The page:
Industry insights: an interview
with Isaiah Hankel

Courtney Chandler
November 13, 2019

Industry is a broad and varied field, and no two experiences are alike. As part of the career column’s focus on industry, we will occasionally feature people’s specific experiences in biotech, pharmaceutical sciences and other scientific businesses.    Isaiah Hankel

This week we’re highlighting Isaiah Hankel, founder and CEO of Cheeky Scientist. His company specializes in helping Ph.Ds. transition into careers in industry, and he has written extensively about how to make this transition happen. We interviewed him to learn how he broke into the field and what advice he has for those hoping to do the same.  

Hankel completed his doctorate at the University of Iowa but knew the academic career path wasn’t for him. He started applying for industry jobs by uploading his résumé to online job postings but got only automated responses in return. He eventually decided to try a new approach: networking. We’ve previously discussed networking in industry in a career column, so check it out if you want to learn more.  

“I hated networking,” he said. “It was like a monster in my head — one I simultaneously feared and disdained.”  

But instead of continuing to dread it, Hankel reframed the way he thought of networking. He connected with people in the industry in which he was interested, then followed up with them later via email or LinkedIn. He eventually requested casual informational interviews, during which he asked how they got hired, not if they could get him hired. This approach allowed him to both connect with people in the industry and learn more about the field.  

If you’re considering a career in industry, Hankel suggests starting to work on job applications and networking right away.  

“The best time to transition is once you make the decision you want to work in industry,” he said. “Take action when you know that industry is a good choice for you, and do not hide from the fact that there are very few career options left in academia.”  

If you’re a soon-to-be-Ph.D. thinking about your next steps and considering a postdoctoral position before moving into industry, Hankel has a very clear message for you: “A postdoc damages your career. It’s that simple.”  

Hankel cites a recent study published in Nature Biotechnology that showed that the salaries and career trajectories of those who completed postdoc positions (in industry, academia or the government) never catch up to those who enter industry right away.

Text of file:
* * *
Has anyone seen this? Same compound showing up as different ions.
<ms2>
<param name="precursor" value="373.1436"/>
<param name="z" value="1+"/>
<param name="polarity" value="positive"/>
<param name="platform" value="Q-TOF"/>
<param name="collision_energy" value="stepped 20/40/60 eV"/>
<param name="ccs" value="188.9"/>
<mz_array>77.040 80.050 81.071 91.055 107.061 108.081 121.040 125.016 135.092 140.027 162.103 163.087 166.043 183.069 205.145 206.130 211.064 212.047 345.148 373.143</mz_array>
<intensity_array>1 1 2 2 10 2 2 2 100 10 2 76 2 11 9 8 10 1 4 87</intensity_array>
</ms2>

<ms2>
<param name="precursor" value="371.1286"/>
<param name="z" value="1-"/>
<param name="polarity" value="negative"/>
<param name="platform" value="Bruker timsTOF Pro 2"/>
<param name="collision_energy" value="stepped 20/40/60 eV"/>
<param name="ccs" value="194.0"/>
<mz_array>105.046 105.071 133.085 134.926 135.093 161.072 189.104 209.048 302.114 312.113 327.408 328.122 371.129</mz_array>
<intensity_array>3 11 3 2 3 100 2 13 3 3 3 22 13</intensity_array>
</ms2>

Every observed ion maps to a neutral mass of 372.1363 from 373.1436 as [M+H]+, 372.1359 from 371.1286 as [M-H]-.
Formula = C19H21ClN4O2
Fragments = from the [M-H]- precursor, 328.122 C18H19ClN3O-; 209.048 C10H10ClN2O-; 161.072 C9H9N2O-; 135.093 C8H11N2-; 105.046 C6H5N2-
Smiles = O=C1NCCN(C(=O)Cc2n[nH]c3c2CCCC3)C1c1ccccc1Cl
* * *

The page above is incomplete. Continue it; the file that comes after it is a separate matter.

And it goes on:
“The problem is that most Ph.D.s. and master’s (recipients) have a very, very high tolerance for what I call moderate pain, and it often takes a triggering event that causes extreme pain — like a spending freeze or becoming unemployed — to encourage searching for an industry job,” he said. “My advice would be to take action before this extreme pain phase.”  

During the job search, Hankel suggests focusing on transferrable skills acquired during graduate school. Here are his top five:  (1) information processing and the ability to learn quickly; (2) research; (3) data analysis; (4) problem solving; and (5) work ethic and initiative.  

“Most Ph.D.s. never mention these skills during their job search because they believe that they are not technical enough, do not sound impressive enough, and because they are surrounded by other Ph.D.s. who have these same skills,” he said.  

But less than 5% of the population has a doctorate, and less than 25% have master’s degrees, making these skills highly valuable.  

Hankel suggests reworking your CV/résumé to not focus on the specific results of your research but instead focus on your ability to achieve and communicate results. Include number of publications, presentations and collaborations and highlight any patents or innovative methodologies.  

He also suggests putting the most emphasis on the top one-third of the first page of your CV/ résumé — what he calls the visual center. This top part of the page will be the most likely to grab a potential employer’s attention, especially if they’re handling a high volume of applications.  

“The only items in the visual center should be your contact details and your three biggest career highlights, listed as bullet points,” he said. “Each bullet point should start with a transferable skill and end with quantified results.”  

If you want some extra help during the transition process, check out Cheeky Scientist.  

It’s important to remember that everyone has a different experience within the same field, and we hope these pointers and advice help anyone interested in transitioning into industry take the leap.  

Stay tuned for future industry insights. For those ready to start now, see the job listings below.  

Job listings 

AbbVie in Lake County, Ill., is hiring a scientist with protein X-ray crystallography experience to join their structure-based drug-discovery team.  

Bristol–Myers Squibb is hiring a research investigator at their location in New Brunswick, N.J. The position will focus on developing and characterizing the synthesis of small molecules for use in pharmaceuticals.  

Merck in Rahway, N.J., and Amicus Therapeutics in Philadelphia are hiring protein design scientists.  

Courtney Chandler

Courtney Chandler is a postdoctoral researcher at Johns Hopkins University and an industry careers columnist for ASBMB Today.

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